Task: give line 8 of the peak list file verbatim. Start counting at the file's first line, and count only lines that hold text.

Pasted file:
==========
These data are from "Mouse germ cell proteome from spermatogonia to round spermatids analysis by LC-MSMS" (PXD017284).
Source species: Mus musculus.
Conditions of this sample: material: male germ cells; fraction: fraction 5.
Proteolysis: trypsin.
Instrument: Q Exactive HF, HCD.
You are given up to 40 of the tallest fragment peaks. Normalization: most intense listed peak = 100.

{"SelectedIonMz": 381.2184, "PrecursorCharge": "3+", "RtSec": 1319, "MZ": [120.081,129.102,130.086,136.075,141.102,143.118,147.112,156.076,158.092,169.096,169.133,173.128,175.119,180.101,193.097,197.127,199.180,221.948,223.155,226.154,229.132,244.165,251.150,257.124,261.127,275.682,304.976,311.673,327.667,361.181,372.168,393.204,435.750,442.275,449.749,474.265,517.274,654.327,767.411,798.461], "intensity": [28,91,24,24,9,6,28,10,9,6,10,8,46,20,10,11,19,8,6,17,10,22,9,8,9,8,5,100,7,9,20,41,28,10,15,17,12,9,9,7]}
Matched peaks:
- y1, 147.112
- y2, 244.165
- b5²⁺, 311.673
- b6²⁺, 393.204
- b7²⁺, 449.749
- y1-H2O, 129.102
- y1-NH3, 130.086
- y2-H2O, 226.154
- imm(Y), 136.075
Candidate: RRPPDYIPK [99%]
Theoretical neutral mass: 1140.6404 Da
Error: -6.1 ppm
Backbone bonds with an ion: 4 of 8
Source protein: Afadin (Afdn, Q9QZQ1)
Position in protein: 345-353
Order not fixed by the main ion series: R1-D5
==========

Matched peaks: